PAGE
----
Post Mortem Interval Estimation 1361 Temperature

Temperature is the most critical parameter taken into account for PMI estimation (accumulation degree day and accumulation degree hours method: ADD and ADH (Marchenko 2001)). While such parameters are rather easy to collect by own measurement and/or collection of weather station data, the situation is different for burial scenes. Data between underground, surface and ambient temperatures (weather station: 1.2 m hight) are different and depend on several parameters. Fluctuations are reduced underground in comparison with the surface. It is difficult to consider which temperature is most representative of the condition in which the corpses decayed because data are rarely available.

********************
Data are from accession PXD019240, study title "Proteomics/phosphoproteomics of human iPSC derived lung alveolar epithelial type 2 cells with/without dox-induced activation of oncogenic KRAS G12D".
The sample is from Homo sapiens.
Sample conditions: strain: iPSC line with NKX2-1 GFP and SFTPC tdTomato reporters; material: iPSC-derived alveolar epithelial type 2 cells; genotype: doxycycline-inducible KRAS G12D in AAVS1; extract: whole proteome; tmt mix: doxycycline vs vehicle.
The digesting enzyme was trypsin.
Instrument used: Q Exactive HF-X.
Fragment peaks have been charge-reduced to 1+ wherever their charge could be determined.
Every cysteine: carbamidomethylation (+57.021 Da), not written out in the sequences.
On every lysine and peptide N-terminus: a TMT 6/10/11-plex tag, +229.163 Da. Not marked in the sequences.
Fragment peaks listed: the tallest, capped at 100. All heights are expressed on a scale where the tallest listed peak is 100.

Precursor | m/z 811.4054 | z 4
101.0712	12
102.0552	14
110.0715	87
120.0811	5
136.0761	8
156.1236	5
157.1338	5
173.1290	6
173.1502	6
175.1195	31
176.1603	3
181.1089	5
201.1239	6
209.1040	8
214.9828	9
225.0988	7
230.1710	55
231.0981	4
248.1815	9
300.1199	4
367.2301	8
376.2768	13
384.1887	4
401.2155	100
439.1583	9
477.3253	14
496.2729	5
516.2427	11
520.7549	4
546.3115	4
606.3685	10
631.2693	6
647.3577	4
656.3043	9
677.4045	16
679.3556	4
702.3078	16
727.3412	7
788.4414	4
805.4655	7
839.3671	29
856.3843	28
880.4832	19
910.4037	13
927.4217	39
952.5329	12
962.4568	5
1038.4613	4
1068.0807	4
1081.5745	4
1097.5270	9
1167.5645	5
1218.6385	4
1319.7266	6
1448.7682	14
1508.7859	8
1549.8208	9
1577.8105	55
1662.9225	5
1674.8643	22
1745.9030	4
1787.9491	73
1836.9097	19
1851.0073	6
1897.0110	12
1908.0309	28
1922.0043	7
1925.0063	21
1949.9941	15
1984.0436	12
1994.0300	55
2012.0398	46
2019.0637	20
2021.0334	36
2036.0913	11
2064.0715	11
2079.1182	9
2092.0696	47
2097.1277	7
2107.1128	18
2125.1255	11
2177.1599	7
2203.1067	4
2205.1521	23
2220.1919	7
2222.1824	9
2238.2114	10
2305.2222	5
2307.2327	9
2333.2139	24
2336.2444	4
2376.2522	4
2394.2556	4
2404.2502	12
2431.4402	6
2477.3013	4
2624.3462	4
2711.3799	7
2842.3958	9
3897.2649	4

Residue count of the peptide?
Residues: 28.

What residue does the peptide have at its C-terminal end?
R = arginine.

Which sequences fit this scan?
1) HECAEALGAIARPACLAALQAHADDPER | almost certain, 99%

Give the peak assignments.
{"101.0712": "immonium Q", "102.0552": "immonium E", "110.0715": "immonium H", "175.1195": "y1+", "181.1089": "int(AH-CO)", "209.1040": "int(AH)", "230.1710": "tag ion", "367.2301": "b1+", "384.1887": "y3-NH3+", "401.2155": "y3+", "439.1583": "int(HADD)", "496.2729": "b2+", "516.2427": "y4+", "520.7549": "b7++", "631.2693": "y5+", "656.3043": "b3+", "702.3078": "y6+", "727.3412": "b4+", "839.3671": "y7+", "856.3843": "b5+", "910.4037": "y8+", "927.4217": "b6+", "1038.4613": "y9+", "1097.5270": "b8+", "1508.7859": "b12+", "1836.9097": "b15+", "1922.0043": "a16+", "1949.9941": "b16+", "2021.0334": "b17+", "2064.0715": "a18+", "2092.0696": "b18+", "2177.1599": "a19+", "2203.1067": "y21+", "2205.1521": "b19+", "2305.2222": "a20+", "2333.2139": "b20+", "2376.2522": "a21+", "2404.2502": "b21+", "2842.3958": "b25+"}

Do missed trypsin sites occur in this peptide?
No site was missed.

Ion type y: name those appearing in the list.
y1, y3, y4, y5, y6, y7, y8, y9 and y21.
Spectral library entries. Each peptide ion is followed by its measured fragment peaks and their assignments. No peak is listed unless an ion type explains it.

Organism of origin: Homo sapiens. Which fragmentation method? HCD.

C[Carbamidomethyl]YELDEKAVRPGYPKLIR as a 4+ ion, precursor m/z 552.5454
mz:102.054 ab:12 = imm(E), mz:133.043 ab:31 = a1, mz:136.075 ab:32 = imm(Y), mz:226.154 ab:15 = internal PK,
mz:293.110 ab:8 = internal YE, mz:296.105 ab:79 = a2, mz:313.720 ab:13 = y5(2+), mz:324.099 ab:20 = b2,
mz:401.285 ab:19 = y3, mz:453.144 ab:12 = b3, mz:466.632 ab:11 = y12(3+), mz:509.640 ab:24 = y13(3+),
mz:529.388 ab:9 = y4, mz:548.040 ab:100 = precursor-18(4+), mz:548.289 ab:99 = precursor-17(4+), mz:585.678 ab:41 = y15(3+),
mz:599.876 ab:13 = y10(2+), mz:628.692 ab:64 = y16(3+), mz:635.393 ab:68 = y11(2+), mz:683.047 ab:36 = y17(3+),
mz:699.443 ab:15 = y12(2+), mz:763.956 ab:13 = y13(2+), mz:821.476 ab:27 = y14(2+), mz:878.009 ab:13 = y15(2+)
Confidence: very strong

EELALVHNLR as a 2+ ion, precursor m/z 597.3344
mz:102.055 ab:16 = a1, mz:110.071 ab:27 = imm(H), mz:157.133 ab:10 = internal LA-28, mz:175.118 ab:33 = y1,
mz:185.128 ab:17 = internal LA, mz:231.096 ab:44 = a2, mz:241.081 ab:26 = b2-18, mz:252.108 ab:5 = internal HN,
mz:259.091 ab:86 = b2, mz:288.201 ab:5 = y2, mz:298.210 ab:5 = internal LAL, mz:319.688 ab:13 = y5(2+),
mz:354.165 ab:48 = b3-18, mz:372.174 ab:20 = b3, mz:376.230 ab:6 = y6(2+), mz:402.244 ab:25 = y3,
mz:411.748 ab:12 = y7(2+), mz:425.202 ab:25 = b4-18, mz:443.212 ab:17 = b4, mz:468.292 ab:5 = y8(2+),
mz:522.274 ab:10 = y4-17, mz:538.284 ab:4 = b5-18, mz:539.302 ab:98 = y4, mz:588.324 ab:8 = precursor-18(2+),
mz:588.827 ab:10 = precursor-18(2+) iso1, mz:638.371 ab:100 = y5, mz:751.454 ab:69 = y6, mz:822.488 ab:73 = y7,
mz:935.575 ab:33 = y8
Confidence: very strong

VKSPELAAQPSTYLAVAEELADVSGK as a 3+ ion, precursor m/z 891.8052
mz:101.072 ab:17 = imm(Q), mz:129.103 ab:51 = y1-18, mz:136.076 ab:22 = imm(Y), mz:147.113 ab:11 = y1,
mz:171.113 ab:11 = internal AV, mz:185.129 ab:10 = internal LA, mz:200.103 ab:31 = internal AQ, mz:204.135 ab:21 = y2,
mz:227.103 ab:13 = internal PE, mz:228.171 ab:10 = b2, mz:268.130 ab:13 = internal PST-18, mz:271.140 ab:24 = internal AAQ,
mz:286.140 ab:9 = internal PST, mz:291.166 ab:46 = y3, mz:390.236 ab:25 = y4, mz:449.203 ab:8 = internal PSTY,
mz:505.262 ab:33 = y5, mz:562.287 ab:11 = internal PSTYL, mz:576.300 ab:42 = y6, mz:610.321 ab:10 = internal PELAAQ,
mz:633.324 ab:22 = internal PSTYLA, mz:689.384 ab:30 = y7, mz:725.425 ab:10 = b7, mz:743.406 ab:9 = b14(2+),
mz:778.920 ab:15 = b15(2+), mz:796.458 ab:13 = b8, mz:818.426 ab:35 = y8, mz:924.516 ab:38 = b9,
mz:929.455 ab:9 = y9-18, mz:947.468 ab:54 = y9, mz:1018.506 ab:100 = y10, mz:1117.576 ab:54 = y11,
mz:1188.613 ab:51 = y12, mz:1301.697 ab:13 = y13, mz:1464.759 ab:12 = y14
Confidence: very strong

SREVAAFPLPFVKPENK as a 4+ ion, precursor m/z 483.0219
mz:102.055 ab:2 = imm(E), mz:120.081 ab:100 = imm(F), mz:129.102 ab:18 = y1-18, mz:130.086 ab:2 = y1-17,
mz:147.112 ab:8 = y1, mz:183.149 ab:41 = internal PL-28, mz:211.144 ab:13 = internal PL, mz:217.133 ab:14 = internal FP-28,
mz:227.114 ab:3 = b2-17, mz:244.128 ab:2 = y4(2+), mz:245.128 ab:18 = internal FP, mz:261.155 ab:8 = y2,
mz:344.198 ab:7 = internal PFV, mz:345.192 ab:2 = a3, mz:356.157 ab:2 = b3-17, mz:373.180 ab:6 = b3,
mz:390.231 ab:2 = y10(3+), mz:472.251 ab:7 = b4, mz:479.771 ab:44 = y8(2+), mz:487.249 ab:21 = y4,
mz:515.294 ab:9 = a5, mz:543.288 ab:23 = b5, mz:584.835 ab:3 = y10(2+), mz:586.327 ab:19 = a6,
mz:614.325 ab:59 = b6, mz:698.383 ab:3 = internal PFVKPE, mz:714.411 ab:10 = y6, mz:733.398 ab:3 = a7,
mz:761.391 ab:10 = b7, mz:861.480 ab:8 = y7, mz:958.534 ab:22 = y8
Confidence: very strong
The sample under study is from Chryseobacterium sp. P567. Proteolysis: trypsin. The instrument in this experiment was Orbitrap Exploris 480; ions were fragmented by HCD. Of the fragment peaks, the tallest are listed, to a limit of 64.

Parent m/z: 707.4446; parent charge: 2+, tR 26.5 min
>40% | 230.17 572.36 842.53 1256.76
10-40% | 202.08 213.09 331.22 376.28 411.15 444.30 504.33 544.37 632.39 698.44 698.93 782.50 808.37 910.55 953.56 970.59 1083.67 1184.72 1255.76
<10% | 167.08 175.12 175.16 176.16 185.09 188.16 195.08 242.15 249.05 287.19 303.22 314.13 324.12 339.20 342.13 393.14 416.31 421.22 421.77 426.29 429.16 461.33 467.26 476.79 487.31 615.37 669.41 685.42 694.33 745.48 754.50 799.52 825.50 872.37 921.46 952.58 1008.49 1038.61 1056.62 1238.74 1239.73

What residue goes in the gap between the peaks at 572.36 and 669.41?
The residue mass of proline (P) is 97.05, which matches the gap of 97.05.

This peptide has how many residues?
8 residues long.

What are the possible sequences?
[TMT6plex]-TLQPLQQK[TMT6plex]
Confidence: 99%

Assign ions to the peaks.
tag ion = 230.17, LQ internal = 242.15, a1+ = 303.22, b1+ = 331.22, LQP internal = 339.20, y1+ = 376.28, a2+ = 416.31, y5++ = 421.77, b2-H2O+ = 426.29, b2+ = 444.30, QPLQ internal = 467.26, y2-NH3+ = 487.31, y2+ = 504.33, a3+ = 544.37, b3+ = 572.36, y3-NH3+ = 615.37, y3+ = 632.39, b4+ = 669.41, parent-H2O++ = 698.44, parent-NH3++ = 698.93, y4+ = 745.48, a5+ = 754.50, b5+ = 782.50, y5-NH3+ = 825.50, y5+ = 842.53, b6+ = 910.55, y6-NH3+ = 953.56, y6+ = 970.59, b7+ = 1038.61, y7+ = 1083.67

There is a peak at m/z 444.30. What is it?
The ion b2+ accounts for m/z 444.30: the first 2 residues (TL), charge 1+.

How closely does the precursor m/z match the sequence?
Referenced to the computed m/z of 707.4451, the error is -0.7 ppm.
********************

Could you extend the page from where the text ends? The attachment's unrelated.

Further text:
Rodriguez and Bass (1985) observed increase of cadaver temperature over soil temperature recorded at the same depth. They highlighted that the mean temperature differential was directly proportional to the depth of burial: +3.4°C at 1.2 m; +5°C at 0.6 m; +7-10°C at 0.3 m.

Vanlaerhoven and Anderson (1999) suggested that soil temperature was the best indicator to estimate the PMI with insects that have developed on a buried corpse, better than weather station data.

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